Ignatieff calls for Liberals to 'reconnect'
Canadians need to 'see what we have to offer,' Liberal leader says
Michael Ignatieff says the Liberals must "reconnect to Canadians" over the summer and show them his party can offer a better alternative to Prime Minister Stephen Harper's Conservatives.
"We've got to take politics from here and out to the barbecue, to the back door, to the deck of the cottage — that's where it's got to be," Ignatieff told reporters as he boarded the "Liberal Express" bus in Ottawa on Tuesday afternoon to embark on a summer-long tour of every province and territory.
"We've got to reconnect to Canadians. That's why we're doing it."
The tour comes amid dismal poll numbers for the Liberals and Ignatieff's own leadership approval rating following a punishing spring session in which Ignatieff had to deny rumours of a potential merger with the NDP.
As rain poured on the steps of Parliament Hill, Ignatieff joined about 100 Liberal MPs and supporters under red and white umbrellas for a midday tour launch rally.
"We don't care about this Conservative weather, do we?" Ignatieff quipped.
In an interview earlier in the day, Ignatieff said he will use the tour to give Canadians a "clear sense" of the "fiscally responsible, socially progressive, compassionate alternative" a Liberal government would provide.
"You know, it’s when that election buzzer sounds that the choices will start to get made," he told CBC News.
The Liberal leader also dismissed polls that suggest many Canadians perceive the author and former academic as arrogant.
"When people meet me, they discover someone who loves this country, likes listening," he said. "I think that’s the key. I’m a guy who likes to listen. I’ve been a teacher half of my life and I know you can’t teach well unless you listen. You can’t lead unless you listen."
'Sulphur' remark slammed
Jean Chrétien's 1993 summer bus tour proved a great success for the Liberals, if measured by that fall's election, in which the party won a massive majority government.
However, political observers say Ignatieff's 2010 bus trip might not move his poll numbers much and also comes with risks, such as gaffes by the leader or, even worse, no one showing up.
Ignatieff already generated controversy over the weekend at the Calgary Stampede when he was quoted seeming to compare Harper to the devil, saying Canadians "can smell the whiff of sulphur coming off this guy."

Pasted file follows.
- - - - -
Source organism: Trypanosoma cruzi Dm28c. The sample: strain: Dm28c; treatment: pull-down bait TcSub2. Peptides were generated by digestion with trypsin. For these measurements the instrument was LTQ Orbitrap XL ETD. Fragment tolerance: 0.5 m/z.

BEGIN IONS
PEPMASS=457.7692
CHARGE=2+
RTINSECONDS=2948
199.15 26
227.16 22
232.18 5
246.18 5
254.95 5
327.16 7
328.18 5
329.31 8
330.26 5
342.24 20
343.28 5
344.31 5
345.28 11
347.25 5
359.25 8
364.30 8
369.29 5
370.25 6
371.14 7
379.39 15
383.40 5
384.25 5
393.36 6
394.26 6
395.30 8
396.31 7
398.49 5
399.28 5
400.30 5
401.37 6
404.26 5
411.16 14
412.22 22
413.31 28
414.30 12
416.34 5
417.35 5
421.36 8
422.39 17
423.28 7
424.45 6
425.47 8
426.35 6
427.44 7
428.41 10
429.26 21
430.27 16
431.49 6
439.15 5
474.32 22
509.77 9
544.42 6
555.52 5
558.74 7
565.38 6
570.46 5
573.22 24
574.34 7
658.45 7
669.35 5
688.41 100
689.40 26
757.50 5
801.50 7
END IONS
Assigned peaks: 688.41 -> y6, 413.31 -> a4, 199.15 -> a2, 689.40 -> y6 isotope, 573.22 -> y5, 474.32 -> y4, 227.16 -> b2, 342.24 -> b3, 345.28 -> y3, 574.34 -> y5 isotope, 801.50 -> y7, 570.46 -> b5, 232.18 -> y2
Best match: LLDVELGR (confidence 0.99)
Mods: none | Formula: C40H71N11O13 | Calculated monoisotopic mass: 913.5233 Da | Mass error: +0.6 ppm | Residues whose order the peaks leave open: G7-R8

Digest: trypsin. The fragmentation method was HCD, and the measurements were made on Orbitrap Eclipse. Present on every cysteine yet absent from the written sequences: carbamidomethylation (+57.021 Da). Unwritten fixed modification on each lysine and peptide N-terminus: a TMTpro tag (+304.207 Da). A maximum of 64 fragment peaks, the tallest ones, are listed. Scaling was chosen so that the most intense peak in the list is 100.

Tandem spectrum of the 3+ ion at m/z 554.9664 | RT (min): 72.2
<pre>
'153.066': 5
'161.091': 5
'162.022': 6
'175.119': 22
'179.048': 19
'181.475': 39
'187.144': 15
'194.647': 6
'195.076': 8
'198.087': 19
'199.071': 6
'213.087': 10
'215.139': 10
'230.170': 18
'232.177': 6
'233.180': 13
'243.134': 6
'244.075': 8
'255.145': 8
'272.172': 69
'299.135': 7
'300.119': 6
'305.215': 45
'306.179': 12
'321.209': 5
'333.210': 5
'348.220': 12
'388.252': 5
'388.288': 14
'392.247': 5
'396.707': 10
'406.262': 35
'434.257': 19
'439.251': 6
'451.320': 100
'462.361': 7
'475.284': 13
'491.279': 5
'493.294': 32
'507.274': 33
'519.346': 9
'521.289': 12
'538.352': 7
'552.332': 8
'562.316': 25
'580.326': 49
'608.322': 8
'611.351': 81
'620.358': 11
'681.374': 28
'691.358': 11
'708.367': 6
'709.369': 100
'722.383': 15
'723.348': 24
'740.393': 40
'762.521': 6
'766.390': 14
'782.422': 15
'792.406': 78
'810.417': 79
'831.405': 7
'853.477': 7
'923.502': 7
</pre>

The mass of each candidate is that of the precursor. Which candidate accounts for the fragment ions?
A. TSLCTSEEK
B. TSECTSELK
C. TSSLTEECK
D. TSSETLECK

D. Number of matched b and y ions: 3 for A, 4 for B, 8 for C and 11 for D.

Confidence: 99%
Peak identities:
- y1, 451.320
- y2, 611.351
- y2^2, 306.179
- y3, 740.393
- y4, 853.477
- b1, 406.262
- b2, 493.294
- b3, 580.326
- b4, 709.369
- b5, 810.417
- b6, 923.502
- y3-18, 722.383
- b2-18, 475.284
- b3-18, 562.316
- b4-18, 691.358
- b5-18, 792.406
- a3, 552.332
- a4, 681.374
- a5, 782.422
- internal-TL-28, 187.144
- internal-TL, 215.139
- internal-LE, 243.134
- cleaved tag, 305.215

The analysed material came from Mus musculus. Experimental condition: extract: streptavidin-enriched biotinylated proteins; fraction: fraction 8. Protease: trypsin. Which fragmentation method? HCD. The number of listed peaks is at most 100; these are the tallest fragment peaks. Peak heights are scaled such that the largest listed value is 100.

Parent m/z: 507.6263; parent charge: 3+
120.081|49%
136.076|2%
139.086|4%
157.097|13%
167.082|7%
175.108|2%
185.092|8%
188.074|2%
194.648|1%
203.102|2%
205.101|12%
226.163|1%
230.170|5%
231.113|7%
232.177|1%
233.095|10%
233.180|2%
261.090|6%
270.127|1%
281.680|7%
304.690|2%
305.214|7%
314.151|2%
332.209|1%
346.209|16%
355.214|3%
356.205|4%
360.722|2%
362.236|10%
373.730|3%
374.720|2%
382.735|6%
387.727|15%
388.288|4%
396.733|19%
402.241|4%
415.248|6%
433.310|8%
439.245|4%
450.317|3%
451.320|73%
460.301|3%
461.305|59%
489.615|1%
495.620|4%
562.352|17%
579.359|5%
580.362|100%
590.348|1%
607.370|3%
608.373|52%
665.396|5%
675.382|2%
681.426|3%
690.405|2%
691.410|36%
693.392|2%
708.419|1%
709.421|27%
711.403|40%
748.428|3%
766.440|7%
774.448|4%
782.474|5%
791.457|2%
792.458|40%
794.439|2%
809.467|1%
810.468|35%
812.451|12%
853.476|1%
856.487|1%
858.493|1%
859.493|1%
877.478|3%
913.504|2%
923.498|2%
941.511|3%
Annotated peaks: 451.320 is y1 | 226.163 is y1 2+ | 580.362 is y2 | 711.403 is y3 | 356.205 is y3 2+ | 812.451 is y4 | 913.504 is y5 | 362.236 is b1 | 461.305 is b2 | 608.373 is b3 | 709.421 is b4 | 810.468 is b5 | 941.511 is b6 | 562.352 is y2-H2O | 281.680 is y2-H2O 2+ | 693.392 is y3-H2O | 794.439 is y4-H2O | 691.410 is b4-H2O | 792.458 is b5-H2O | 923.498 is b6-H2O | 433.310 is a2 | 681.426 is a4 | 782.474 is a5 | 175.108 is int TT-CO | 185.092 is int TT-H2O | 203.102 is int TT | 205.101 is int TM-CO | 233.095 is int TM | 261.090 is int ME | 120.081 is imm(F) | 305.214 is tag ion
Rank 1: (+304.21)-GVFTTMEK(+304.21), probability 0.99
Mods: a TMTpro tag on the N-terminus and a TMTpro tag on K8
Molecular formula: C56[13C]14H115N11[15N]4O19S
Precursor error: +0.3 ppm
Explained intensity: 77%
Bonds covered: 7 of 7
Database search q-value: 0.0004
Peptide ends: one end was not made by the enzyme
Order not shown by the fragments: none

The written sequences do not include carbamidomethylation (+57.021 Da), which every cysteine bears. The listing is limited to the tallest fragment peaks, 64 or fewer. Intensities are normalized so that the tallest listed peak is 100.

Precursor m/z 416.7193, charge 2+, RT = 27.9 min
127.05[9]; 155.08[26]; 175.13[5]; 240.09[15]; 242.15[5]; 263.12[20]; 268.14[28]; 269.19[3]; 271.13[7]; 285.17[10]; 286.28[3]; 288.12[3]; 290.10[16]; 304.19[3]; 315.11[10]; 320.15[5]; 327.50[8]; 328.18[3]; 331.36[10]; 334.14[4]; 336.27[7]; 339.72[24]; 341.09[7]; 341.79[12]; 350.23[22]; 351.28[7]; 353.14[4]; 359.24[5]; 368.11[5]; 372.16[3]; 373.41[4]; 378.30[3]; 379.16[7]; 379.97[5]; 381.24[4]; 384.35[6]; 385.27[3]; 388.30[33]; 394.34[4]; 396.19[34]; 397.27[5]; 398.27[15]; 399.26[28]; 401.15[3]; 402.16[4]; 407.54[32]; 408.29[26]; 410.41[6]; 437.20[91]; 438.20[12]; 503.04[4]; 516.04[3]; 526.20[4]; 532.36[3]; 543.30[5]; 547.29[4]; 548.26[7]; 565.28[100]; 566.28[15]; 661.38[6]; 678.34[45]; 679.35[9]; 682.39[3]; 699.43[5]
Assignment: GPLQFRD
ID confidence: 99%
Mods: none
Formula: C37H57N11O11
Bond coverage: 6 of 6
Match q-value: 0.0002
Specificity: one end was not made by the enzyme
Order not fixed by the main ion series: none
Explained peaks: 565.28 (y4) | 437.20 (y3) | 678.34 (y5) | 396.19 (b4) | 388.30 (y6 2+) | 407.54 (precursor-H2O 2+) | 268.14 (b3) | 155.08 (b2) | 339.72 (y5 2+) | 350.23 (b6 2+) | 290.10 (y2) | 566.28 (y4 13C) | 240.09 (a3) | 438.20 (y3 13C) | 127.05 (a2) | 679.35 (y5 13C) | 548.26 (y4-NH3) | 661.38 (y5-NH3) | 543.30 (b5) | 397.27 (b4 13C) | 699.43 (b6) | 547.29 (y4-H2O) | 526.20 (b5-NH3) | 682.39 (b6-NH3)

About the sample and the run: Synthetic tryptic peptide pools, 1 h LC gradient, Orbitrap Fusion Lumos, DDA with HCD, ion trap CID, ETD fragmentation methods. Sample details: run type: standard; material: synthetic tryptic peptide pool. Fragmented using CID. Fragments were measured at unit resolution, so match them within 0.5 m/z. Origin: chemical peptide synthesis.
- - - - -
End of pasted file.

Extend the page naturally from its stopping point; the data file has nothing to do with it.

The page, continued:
Conservative MP Laurie Hawn called the remark "childish," saying on Twitter that Ignatieff "can't even insult without blow-back."
"[Does] Iggy even believe in the devil?" Hawn wrote.
Harper's main spokesman, Dimitri Soudas, said the comment reflected more on Ignatieff.
"Canadians expect substance and he clearly doesn't have any," Soudas told the National Post.
On Tuesday, Ignatieff downplayed his "sulphur" comment.
"Oh, c'mon, Evan, I was having a little fun here," Ignatieff later said in an interview from St. Albert, Ont., on Power & Politics with Evan Solomon. "This is about competing visions of Canada. Don't take it too seriously."
When asked to comment on Ignatieff's remark, his press secretary, Michael O'Shaughnessy, said the leader was referring to the smell of rotten eggs.
"It is quite evident when one faces the Conservative government on a daily basis," O'Shaughnessy wrote Tuesday in an email to CBC News. "Secrecy, dirty tricks in committees, sole source contracting, the smearing of officials, the bully tactics, the broken promises (elections, accountability, Senate) etc."
Despite potential gaffes, pollster Nik Nanos says the summer tour is a risk the Liberals have to take.
"I think the Liberals have no choice but to do something because if there is a campaign in the fall, you never know what could happen," Nanos told CBC News. "They have to be ready."
Liberals admit the tour is a bit of a test run for a future election campaign, but they also say it's about letting Canadians get to know Ignatieff better.
Pollster and communications adviser Bruce Anderson said the summer tour could be a defining moment for Ignatieff — good or bad — as the Liberal leader only has so many chances to press the reset button.
"It really is a question of whether or not every time Mr. Ignatieff bounds onto the stage, he oozes energy, delights and charms his audience and leaves them with a clear understanding of why he'd be a better prime minister than Stephen Harper," he said.
Ignatieff's tour later ran into trouble just outside the town of Hawkesbury, about 100 kilometres east of Ottawa, when his bus broke down. Liberal staffers had to come pick up Ignatieff, his entourage and accompanying media in separate vehicles to take them to his next event.
Ignatieff shrugged off the mechanical problem.